Predictors of Response to a Cognitive Behavioral Intervention for Impulse Control Behaviors in Parkinson's Disease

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Limited trial evidence suggests that cognitive-behavioral therapy (CBT) may be effective in managing impulse control behavior (ICBs) in Parkinson's disease.


To examine predictors of outcome in trial, participants (N = 42) receiving treatment immediately or after a waiting time.


Dependent variables were Clinical Global Impression of Change (CGI-C) and the Neuropsychiatric Inventory (NPI). Baseline demographic and clinical variables were independent variables.


Better CGI-C was predicted by fewer ICBs, taking a dopamine agonist, lower levodopa (l-dopa) equivalent dose (LEDD), higher social functioning, and lower NPI severity before treatment. Improvement on the NPI was predicted by lower LEDD, lower anxiety, lower baseline global clinical severity, and higher social functioning.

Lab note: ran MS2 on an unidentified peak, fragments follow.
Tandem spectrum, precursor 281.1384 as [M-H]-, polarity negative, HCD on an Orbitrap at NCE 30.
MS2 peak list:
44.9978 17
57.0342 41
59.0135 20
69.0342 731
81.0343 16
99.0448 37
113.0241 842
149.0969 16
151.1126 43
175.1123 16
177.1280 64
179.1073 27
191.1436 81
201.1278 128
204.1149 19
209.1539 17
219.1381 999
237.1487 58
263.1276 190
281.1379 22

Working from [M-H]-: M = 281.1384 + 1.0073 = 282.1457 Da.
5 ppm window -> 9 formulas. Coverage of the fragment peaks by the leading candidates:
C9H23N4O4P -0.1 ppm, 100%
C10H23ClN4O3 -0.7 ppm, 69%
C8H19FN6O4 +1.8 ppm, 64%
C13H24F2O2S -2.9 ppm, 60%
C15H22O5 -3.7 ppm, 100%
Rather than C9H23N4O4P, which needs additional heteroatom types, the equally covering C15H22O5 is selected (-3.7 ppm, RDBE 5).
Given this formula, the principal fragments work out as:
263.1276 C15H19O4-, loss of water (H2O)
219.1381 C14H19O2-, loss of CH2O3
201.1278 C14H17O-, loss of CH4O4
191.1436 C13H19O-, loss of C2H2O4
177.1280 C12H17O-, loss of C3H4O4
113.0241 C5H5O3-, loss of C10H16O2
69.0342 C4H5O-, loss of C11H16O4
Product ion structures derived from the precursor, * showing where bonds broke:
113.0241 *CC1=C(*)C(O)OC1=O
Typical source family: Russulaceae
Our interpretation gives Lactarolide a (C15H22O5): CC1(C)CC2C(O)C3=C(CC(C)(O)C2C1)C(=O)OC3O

Patients with lower burden of ICBs and other psychiatric symptomatology, better social functioning, and lower dose of antiparkinsonian medication may benefit more from CBT. However, we cannot yet identify individual patients with sufficient confidence at this stage to target treatment. © 2014 International Parkinson and Movement Disorder Society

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